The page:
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Walt Disney earnings: $1.45 per share, vs expected EPS of $1.42

Walt Disney on Tuesday posted quarterly earnings that topped Wall Street estimates but revenue that came in below projections as international theme park growth slowed.

The media and entertainment giant posted earnings of $1.45 per share on $13.1 billion in revenue, up 13 and 5 percent year over year, respectively. Shares initially fell about 2 percent in extended trading, but shed another 4 percent after executives reined in expectations for television subscribers as consumers move away from traditional cable packages.

Analysts expected Walt Disney to report earnings of $1.42 a share on $13.23 billion in revenue, according to a consensus estimate from Thomson Reuters.

The Disney Store in Times Square, New York.
Adam Jeffery | CNBC
The Disney Store in Times Square, New York.

Sales in the company's media networks—its biggest segment, which includes ABC and ESPN—rose 5 percent from the year-earlier period to $5.77 billion. In the company's conference call, CEO Bob Iger detailed subscriber losses for crucial television channels and the "continued development" of new TV alternatives.

But Martin Pyykkonen, a senior research analyst at Rosenblatt Securities, noted that strength in other businesses, as well as a potential standalone ESPN subscription in the future, could help mitigate those losses.

"There's some challenges and certainly the cable breaking of the bundle is one of those," he said in a CNBC "Fast Money" interview. "I don't think this is a severe problem, right now at least."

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Disney's studio entertainment revenue climbed 13 percent to $2.04 billion, boosted by Marvel blockbuster "Avengers: Age of Ultron." Analysts have looked for that segment to drive bigger returns with the reboot of the Star Wars franchise later this year.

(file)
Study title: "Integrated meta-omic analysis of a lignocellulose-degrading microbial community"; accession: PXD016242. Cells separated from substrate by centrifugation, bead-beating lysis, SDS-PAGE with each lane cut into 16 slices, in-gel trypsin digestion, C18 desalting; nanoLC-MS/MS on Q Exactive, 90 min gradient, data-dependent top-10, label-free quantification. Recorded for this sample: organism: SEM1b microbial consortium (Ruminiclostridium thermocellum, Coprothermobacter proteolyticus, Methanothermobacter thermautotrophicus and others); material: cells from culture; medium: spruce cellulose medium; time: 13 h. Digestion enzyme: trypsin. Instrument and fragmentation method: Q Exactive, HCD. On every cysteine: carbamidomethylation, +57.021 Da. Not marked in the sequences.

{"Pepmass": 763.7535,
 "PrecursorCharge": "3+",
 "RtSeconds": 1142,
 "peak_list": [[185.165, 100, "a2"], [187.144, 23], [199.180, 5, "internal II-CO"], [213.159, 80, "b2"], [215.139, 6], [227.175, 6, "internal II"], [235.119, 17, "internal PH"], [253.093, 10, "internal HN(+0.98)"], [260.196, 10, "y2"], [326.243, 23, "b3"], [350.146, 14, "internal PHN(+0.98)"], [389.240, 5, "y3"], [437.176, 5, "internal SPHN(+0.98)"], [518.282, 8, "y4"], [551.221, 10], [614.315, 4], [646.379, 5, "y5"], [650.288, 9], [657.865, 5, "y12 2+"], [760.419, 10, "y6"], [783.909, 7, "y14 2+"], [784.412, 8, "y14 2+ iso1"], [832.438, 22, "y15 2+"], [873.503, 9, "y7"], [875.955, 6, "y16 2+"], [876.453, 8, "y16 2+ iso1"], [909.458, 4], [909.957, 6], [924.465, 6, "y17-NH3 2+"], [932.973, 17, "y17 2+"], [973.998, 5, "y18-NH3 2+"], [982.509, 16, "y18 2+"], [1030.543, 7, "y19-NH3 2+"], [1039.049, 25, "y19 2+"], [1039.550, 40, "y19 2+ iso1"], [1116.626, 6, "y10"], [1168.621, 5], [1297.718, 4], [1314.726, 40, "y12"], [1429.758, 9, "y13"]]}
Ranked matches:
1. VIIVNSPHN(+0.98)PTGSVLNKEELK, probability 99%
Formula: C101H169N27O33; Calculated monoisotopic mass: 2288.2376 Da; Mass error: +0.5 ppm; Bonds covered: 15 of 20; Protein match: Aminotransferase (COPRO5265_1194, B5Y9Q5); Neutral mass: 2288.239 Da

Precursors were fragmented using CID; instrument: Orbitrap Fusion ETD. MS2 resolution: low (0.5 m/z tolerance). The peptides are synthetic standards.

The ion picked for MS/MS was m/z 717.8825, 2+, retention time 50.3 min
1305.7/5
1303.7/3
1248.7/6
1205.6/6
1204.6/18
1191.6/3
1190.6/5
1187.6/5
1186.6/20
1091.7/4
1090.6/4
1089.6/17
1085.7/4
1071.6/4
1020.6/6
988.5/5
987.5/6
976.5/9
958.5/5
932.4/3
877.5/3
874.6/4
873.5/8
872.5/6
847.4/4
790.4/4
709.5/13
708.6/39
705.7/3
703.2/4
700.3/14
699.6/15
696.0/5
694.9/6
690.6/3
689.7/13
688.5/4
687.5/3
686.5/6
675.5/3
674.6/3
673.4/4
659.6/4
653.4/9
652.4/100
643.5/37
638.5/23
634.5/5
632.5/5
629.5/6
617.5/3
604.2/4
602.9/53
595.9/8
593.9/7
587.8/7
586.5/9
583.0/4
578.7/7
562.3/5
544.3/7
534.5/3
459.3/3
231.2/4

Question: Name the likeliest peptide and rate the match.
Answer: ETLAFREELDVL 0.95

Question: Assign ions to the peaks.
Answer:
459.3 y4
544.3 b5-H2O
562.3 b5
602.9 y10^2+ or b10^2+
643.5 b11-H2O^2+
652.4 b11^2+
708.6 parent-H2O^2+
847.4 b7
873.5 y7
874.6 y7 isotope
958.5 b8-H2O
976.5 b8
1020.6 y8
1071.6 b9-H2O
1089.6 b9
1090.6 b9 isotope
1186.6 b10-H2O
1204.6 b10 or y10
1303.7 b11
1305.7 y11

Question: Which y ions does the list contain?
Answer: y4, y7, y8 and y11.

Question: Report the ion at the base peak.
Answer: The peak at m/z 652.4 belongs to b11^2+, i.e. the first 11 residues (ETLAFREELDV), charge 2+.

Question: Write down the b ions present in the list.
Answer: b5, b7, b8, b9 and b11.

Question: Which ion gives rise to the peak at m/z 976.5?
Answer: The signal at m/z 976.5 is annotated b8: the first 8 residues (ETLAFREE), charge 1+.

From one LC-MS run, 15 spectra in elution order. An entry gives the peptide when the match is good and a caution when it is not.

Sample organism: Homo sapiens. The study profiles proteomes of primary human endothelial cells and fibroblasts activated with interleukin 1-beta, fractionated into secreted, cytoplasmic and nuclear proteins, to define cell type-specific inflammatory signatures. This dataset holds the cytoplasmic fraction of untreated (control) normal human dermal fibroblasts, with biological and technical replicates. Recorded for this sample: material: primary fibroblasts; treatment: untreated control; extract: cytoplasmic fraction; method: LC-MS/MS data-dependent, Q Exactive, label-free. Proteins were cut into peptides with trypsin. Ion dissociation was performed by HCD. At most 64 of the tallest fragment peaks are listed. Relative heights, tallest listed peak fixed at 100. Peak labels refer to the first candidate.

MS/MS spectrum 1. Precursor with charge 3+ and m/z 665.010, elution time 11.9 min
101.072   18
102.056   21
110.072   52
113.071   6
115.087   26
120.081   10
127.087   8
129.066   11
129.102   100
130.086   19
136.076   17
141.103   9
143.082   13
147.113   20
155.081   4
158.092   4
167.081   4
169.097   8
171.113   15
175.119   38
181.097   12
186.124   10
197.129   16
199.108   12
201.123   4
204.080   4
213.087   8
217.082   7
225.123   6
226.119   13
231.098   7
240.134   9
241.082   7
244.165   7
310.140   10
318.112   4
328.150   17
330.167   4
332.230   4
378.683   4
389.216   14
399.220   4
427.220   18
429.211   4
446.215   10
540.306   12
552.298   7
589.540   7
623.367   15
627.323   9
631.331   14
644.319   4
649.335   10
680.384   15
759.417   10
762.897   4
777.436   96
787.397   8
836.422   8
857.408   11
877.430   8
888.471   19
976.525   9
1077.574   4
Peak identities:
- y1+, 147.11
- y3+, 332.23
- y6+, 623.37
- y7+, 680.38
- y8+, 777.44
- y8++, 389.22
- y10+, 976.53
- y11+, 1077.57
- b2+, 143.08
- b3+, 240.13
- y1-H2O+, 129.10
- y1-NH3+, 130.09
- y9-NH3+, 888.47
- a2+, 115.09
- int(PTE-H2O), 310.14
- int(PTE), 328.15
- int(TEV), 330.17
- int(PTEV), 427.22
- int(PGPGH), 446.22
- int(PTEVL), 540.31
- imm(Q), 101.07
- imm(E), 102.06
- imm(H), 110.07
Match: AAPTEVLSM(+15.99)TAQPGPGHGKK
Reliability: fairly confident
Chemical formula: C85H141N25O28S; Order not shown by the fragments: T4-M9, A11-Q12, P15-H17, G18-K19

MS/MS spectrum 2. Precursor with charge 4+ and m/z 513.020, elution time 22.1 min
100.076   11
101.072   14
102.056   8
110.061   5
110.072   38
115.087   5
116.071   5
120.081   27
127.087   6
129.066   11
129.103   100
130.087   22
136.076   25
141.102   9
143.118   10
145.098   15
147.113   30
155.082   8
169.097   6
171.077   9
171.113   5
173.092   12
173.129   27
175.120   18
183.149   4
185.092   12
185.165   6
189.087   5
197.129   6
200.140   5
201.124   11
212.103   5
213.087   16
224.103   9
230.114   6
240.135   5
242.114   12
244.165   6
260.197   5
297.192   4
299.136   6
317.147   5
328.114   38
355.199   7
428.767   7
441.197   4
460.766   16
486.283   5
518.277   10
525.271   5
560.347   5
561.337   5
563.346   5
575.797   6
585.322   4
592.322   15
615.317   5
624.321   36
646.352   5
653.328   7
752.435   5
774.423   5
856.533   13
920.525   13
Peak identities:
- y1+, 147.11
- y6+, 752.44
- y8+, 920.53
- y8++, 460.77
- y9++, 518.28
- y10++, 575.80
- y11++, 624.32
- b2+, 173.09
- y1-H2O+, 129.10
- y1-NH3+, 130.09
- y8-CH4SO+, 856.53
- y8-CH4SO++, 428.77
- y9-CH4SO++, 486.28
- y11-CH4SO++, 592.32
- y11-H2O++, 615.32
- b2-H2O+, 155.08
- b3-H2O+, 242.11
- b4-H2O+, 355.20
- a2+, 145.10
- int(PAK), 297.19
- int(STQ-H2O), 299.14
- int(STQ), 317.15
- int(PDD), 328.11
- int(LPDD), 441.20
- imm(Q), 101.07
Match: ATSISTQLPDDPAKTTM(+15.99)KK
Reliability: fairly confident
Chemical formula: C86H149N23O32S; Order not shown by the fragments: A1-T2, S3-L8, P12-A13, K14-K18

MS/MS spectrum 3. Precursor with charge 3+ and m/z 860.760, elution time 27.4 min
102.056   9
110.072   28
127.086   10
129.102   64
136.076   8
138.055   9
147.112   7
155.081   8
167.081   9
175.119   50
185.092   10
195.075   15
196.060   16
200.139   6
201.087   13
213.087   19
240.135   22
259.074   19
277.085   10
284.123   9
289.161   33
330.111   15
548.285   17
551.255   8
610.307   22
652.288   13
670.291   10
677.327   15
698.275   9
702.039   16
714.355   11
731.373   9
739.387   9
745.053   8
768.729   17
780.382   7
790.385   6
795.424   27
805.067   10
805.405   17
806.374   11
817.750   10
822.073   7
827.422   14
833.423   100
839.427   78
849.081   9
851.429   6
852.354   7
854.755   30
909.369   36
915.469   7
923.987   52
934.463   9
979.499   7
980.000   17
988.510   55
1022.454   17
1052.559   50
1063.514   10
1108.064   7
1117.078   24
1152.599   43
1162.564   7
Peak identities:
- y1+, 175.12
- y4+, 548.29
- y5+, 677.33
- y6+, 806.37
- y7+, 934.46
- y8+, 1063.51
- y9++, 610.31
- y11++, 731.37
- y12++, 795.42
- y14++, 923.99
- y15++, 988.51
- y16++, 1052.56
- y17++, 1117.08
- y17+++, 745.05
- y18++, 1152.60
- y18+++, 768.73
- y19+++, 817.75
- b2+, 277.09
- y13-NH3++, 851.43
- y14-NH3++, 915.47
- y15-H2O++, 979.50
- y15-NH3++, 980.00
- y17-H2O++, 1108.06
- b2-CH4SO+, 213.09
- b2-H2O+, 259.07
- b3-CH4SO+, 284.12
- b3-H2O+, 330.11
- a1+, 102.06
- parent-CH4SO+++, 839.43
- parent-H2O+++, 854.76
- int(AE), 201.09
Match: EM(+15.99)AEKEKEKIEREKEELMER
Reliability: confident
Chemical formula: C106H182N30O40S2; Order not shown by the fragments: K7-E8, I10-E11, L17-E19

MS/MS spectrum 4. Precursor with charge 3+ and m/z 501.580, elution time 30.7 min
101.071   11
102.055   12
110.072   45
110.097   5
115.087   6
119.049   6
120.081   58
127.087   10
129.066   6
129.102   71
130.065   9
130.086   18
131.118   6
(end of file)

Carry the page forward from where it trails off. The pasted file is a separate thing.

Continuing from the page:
"The softness in the revenues, I think that's the uncertainty of the economies in both Europe and China as well as forex. But everything else is firing on all cylinders. Wait until Q4 when Star Wars opens up; it's going to blow the top off of any opening records at the box office and unleash a whole new torrent of merchandising capabilities," said Porter Bibb of Mediatech Capital Partners in a CNBC "Closing Bell" Interview.

As of Tuesday afternoon, Disney's shares had gained about 30 percent year to date, boosted by news of upcoming "Frozen" and Star Wars sequels, making it the fastest-growing stock in the Dow Jones industrial average. The Dow, on the other hand, is down about 2 percent for the year.

The company's parks and resorts business was sluggish internationally, held back by higher operating costs as well as lower attendance at its Hong Kong location. The company did not outline how foreign exchange affected resort sales abroad in an initial press release.

Revenue in the segment still increased 4 percent year-over-year to $4.1 billion. U.S. parks had strong attendance growth, the company said.

"These very solid earnings reports are the fruits of investments from five or six years ago and the fact that Disney has content and entertainment that people want to spend money on and it proves that our economy can get better if you have things that people want to spend money on," said Bill Smead of Smead Capital Management on "Closing Bell."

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On Monday, Walt Disney extended its partnership with Japanese clothing chain Uniqlo, a subsidiary of Fast Retailing, as the retailer looks to expand its presence in China.

Through the collaboration, Uniqlo will design clothing, accessories and plush toys featuring Disney and Marvel characters, expanding a tie-up that began in 2009 when Uniqlo launched its Mickey Mouse and Minnie Mouse T-shirt collection.

The new product line, known as Magic for All, will launch in the fall.

Disclosures: Bill Smead owns DIS through his ownership of the Smead Value Fund.